Bag Rage: Shoppers Threaten Staff After Australia Bans Plastic Bags in Supermarkets

Grocery store staff in Australia are dealing with regular abuse from shoppers after supermarket chains were told to ax single-use plastic bags at checkouts.

According to the Independent, some customers have gone as far as physically attacking employees. One shopper in Western Australia put his hands around a Woolworths staff member's neck.

Western Australia and Queensland state governments both set July 1 as the deadline for removing single-use plastic bags from stores. Shoppers can buy reusable bags for 15 Australian cents (about 11 U.S. cents). Some states, such as South Australia, have had single-use plastic bags banned for almost 10 years (since the beginning of 2009).

Australians are furious they will no longer be given free single-use plastic bags at grocery stores. Getty Images

Victoria—which is the home state of Melbourne—will ban plastic bags by the end of 2018. New South Wales, Sydney's state, has no plans to implement a ban. But individual state laws won't matter too much, since Australia's largest supermarket chains—Woolworths and Coles—have confirmed their own bans.

Speaking to, Woolworths employee Lauren McGowan reminded customers it was not the workers' fault. "I work at Woolies and have already been abused countless times," McGowan said. "How can people still be mad? People just need to become more organized."

The United Nations announced in February 2017 that it is aiming to ban all single use plastic materials by 2022.

Speaking to Newsweek, U.N. Environment head Erik Solheim said plastic bags are part of a wider trash problem. "What we really need is for consumers to take just a bit of time to look for all the pointless plastic that they have in their life, and then give some thought to how they dispose of plastic and what alternatives there might be," Solheim said. "In other words we need to use items like plastic bags to start a thought process that helps us connect on a personal level with the damage that is being done."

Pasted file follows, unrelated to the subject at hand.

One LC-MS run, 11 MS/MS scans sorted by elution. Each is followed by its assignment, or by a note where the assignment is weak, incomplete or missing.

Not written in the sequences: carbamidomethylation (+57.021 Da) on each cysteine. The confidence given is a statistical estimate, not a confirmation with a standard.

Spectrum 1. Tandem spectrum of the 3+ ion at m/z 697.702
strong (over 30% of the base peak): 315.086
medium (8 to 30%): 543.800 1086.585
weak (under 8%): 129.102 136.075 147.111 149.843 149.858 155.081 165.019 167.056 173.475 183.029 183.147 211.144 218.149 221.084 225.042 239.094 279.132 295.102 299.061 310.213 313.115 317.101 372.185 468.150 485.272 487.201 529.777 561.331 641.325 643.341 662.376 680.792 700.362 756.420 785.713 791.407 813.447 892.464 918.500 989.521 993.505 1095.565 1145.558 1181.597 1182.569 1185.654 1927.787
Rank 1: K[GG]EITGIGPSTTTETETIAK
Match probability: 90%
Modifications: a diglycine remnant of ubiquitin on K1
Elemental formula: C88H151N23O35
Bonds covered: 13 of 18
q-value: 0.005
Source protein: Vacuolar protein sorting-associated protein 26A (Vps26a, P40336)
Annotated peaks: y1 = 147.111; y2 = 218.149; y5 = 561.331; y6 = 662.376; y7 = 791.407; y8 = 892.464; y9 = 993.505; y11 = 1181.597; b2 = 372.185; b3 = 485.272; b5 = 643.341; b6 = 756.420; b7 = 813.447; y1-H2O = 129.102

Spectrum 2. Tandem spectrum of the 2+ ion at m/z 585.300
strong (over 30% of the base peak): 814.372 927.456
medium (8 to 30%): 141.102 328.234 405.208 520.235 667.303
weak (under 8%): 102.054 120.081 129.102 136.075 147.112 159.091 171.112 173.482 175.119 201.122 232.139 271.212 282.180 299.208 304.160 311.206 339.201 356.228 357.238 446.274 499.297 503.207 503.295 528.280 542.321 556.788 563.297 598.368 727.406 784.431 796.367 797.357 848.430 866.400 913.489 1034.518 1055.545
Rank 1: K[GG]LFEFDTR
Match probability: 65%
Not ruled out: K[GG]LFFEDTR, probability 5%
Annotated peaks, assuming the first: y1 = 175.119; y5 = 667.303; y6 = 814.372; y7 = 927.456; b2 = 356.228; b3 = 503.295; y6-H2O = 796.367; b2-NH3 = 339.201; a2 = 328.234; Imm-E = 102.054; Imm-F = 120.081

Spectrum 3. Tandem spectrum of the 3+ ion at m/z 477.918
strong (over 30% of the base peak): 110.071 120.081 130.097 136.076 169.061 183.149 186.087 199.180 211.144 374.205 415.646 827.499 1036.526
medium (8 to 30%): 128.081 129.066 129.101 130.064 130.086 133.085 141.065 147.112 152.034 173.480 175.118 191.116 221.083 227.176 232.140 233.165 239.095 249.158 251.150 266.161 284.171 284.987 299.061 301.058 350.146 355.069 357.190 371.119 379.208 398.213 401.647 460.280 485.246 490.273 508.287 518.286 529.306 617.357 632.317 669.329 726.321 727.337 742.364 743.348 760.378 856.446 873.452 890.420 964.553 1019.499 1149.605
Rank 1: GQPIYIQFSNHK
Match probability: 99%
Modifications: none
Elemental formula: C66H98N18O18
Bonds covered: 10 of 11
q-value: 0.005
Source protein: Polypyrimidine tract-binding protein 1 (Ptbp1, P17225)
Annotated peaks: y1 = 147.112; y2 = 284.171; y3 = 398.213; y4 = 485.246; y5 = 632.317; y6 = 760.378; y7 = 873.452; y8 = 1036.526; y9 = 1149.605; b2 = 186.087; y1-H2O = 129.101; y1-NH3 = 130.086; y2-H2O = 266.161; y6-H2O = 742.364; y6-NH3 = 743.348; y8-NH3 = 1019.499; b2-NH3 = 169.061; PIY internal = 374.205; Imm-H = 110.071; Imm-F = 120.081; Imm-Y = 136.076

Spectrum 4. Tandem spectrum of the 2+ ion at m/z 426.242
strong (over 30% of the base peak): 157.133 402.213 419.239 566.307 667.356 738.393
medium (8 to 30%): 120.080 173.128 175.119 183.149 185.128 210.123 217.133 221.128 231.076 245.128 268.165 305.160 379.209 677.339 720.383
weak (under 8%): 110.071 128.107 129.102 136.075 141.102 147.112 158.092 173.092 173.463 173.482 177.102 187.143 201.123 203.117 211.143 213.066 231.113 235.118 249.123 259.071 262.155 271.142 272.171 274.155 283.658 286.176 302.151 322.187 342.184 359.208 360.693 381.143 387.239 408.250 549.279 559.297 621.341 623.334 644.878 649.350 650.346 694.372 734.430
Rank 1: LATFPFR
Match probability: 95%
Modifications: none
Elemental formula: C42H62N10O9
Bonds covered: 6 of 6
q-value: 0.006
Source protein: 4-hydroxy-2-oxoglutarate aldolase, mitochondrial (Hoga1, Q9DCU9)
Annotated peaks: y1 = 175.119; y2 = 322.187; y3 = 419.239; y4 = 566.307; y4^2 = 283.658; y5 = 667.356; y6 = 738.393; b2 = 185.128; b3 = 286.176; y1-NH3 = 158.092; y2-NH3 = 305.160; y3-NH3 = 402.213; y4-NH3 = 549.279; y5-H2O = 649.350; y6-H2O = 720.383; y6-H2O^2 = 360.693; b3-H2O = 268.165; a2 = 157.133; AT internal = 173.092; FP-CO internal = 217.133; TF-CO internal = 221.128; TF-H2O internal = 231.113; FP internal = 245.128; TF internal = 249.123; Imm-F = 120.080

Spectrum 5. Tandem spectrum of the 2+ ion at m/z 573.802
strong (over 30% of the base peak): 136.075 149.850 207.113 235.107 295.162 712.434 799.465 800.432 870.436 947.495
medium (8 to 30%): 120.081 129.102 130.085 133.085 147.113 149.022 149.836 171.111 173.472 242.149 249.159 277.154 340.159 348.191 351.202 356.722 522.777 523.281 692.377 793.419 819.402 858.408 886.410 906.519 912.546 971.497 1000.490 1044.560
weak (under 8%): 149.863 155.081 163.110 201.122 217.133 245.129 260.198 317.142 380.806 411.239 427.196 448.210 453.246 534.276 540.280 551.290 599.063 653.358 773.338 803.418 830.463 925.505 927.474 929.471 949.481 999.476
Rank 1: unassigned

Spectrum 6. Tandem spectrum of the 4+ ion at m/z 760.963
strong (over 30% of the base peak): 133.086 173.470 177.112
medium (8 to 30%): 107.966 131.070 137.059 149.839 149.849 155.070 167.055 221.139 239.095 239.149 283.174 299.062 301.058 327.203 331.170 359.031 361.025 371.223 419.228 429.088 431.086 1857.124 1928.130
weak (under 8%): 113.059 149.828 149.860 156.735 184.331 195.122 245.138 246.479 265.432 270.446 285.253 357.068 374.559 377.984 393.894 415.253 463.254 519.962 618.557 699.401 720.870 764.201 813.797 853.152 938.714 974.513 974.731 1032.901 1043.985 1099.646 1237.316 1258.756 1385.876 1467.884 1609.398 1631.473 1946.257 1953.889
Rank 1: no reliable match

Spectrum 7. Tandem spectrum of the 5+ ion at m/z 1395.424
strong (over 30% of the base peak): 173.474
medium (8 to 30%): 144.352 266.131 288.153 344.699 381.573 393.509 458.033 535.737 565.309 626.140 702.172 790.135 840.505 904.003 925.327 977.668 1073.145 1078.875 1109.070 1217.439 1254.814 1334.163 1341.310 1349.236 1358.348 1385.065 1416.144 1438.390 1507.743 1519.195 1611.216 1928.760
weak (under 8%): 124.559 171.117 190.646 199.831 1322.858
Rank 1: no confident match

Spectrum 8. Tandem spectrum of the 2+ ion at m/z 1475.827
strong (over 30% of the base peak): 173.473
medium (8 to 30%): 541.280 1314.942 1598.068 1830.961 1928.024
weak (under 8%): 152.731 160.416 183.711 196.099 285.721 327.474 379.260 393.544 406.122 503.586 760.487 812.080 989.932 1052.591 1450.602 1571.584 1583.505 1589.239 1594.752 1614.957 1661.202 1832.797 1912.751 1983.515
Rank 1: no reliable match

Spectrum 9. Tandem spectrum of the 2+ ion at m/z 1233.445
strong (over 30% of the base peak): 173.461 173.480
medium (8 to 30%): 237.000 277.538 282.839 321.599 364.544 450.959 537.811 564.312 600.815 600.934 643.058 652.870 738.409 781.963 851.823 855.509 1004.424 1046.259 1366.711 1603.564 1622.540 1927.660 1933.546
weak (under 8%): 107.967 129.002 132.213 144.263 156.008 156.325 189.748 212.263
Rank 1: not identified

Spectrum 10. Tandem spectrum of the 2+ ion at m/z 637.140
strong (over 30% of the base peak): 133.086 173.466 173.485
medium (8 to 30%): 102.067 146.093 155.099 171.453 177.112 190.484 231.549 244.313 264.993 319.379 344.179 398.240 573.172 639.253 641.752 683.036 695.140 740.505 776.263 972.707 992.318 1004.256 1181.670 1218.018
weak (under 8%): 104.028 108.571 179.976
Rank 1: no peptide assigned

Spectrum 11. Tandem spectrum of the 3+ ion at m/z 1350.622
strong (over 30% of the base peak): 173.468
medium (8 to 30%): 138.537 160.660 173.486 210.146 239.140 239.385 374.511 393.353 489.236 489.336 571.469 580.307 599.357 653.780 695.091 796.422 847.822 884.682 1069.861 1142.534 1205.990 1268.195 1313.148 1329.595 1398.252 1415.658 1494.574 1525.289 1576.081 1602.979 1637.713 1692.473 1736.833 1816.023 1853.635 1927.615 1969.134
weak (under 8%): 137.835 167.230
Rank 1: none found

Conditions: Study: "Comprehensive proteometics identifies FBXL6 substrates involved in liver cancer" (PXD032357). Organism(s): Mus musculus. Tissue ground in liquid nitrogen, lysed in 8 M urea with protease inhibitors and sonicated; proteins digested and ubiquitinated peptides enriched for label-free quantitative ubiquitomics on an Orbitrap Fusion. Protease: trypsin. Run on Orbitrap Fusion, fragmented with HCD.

Solheim said the global plastic problem was the result of an absence of policy. "No country in the world has a policy to destroy the oceans or turn the environment into a garbage patch, but that's what's happening. The solution is therefore policy action, and that could mean bans or levies of plastic bags. In countries where bans have been imposed, the experience has been largely successful."

Apart from plastic bags, the biggest offenders for ocean pollution includes cigarette butts, bottles and bottle caps, wrappers, lids and straws.

The city of San Francisco—whose residents use more than one million straws per day—is trying to ban plastic straws. San Francisco's environment department held a press conference in May announcing its intentions.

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San Francisco board of supervisors president London Breed said small steps were key to kicking plastic. "Small changes like banning plastic straws can have a huge impact on our world," Breed said. "It's time to make better, more sustainable choices that will clean our waterways and enhance street cleanliness."

Several hotels in Hawaii—the Modern Honolulu and the Hilton Waikoloa Village—have also committed to giving up plastic straws.

A study in Proceedings of the National Academy of Sciences estimates that roughly 90 percent of seabirds today have likely ingested some type of plastic. Additionally, estimates for the percentage of green turtles that have consumed plastic are around 50 percent, according to a study in Conservation Biology.